Here's an unconventional hostage thriller with cinematic presence even if it might be well-suited to the stage.
The Disappearance of Alice Creed features Gemma Arterton, Martin Compston and Eddie Marsan and is helmed with assured austerity by J. Blakeson.
Two unlike criminal types, Compston's Danny and Marsan's Vic, meticulously fortify a nondescript British flat which serves as a prison. Their devious plan has them snatching the titular young debutante (Arterton), bring her back their where she's unclothed and tied to a bed.
Alice's father gets the ransom demand, but Blakeson's storyline allows for a certain amount of chaos to brew as desperation is a force among many emotions.
It's an interesting three-handler for sure, uncomfortably riveting in many ways, especially how the balance of power changes among Alice, Danny and Vic. Some may feel the focus is more on Danny and Vic than on a pretty young woman tangibly afraid and irate at the same time.
A few discerning filmgoers may anticipate some of the narrative contortions, but the revelations and heated interactions unfold without the coincidence or happenstance one may surmise bearing plenty of tragic gloom.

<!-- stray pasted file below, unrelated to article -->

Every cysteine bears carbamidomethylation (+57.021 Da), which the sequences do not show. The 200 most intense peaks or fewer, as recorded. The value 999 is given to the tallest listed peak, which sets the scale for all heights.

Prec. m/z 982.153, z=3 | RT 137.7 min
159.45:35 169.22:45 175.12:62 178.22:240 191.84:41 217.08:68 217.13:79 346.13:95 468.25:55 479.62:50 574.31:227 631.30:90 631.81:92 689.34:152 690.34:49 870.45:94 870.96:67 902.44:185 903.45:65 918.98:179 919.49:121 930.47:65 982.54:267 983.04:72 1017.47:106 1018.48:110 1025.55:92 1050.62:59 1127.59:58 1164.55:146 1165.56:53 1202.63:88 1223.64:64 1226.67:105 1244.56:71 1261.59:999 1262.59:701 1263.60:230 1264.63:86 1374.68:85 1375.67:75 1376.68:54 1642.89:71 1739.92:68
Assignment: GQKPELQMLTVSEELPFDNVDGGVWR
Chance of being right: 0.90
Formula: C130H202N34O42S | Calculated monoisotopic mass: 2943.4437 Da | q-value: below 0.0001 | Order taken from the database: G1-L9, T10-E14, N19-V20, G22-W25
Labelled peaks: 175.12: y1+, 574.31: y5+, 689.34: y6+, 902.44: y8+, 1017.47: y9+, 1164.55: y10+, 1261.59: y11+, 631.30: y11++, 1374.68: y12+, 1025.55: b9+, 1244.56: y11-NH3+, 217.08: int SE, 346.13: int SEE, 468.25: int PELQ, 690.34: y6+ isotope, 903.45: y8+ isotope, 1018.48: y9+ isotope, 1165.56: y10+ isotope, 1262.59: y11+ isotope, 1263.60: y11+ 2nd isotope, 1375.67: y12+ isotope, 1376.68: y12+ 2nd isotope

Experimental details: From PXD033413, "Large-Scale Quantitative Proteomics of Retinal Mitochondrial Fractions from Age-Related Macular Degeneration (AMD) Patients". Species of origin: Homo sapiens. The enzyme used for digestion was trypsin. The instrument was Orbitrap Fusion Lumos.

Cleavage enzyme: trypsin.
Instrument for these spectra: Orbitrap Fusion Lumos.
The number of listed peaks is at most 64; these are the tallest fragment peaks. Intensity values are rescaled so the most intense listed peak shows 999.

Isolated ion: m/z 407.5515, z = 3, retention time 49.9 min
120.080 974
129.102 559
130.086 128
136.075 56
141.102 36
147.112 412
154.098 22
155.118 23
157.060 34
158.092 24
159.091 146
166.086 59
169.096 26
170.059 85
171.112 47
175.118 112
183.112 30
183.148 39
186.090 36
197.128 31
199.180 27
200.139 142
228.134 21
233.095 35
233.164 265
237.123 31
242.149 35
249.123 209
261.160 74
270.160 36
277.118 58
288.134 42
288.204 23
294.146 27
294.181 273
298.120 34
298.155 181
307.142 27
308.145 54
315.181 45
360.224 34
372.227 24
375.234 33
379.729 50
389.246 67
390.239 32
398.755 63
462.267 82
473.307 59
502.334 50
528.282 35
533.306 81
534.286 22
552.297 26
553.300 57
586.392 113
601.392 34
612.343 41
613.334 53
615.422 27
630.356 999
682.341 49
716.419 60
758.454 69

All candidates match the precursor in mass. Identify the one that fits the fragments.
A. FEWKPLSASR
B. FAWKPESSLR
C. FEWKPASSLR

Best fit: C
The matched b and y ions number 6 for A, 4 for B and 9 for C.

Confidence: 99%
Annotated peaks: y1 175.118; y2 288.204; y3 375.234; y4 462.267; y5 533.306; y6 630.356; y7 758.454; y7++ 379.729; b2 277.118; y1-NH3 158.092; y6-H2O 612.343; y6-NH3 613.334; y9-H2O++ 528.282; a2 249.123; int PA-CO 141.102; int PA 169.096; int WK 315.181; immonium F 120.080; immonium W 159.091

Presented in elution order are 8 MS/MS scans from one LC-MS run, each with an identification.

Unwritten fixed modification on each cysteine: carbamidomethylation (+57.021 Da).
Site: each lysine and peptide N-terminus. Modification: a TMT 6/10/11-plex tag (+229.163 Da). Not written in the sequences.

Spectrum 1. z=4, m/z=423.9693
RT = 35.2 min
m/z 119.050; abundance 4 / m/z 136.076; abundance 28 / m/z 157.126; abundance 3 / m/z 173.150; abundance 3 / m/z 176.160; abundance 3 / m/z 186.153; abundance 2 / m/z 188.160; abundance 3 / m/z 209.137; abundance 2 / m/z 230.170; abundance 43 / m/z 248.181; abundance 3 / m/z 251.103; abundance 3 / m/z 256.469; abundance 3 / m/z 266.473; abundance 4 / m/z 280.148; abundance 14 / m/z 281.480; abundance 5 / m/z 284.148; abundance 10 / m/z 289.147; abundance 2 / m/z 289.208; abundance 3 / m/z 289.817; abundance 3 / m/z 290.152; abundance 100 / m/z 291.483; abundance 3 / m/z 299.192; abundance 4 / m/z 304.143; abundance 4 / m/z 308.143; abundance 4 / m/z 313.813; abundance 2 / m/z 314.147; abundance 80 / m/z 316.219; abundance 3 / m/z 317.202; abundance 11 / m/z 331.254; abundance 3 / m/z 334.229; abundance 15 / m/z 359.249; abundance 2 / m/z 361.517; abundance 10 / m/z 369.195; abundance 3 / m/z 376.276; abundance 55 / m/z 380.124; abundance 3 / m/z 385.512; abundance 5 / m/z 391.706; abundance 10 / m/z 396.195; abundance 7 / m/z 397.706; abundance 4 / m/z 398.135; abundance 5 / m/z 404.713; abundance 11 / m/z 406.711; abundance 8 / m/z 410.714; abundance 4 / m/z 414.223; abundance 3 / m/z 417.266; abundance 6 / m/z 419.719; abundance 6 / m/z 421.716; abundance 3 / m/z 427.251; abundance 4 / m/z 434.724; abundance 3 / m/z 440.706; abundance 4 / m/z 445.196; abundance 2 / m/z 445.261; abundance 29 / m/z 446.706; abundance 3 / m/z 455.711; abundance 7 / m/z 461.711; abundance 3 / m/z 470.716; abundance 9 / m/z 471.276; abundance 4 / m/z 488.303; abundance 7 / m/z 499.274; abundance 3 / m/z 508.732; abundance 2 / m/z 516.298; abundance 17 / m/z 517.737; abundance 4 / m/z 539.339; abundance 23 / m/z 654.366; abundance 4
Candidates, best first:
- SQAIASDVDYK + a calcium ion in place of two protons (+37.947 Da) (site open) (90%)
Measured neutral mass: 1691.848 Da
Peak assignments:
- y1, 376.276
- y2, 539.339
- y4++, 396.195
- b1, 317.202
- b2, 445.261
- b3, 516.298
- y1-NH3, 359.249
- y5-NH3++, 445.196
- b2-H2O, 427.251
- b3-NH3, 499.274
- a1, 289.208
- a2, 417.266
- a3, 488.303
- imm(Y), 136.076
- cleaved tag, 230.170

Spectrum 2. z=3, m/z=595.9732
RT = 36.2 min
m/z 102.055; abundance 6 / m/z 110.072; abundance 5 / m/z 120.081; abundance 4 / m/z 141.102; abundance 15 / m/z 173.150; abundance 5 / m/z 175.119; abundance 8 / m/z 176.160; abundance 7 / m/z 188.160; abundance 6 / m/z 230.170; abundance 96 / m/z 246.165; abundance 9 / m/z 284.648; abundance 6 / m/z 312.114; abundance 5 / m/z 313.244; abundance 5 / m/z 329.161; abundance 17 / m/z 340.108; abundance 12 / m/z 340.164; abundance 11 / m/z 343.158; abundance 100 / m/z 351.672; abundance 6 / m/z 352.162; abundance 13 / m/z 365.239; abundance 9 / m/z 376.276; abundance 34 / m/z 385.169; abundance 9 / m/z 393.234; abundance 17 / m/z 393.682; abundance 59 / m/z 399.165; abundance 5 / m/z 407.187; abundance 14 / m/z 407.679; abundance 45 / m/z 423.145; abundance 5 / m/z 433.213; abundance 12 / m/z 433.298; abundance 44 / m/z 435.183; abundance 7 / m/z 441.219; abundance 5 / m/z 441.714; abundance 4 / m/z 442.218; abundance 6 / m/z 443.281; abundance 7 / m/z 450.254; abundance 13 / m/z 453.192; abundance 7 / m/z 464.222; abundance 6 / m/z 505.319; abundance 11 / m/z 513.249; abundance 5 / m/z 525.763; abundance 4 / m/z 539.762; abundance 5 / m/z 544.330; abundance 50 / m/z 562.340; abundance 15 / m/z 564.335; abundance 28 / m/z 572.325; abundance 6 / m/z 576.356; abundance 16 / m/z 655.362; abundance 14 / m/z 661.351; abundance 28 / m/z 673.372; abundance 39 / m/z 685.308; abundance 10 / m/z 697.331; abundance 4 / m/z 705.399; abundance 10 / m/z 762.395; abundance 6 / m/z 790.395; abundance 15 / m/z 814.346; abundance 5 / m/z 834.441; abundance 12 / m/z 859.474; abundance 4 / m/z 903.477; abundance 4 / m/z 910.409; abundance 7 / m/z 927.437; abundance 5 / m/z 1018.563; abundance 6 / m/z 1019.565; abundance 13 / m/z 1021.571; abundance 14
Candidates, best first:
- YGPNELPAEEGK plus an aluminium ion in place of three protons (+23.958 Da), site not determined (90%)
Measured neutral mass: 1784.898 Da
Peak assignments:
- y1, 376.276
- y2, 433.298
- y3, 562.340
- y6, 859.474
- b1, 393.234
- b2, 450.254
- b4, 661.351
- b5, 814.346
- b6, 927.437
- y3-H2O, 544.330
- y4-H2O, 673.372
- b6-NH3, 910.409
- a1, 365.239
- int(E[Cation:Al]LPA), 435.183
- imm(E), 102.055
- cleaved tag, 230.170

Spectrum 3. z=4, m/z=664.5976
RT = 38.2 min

All of the actors have their moments and then some in what often makes for edgy claustrophobic entertainment. Danny has an unusual secret which Vic doesn't see, as the former is vulnerable with the latter and Alice with her own wily inhibitions.
Compston (The Damned United) is very sympathetic as the very green Danny and Marsan (Happy-Go-Lucky) finely shades a truly volatile personality. And, a comely Arterton (rapidly becoming more recognizable from Clash of the Titans and Prince of Persia) endows Alice with plenty of truculent aplomb herself. Each has the ability to connect in ways that keep the on-looker off-guard that melds into the strong sense of jeopardy felt throughout.
Confrontations and outbursts propitiously appear in what is pervasive and wisely formed and tightly drawn as indicated in cutaways, glances, or montages (some patterned probably after Guy Ritchie). The Disappearance of Alice Creed is a durable, if unsettling British import which (for some) may not quite equal the sum of its rougher , significant parts with a whiff of self-indulgence often muted by high-caliber sound, editing and lensing.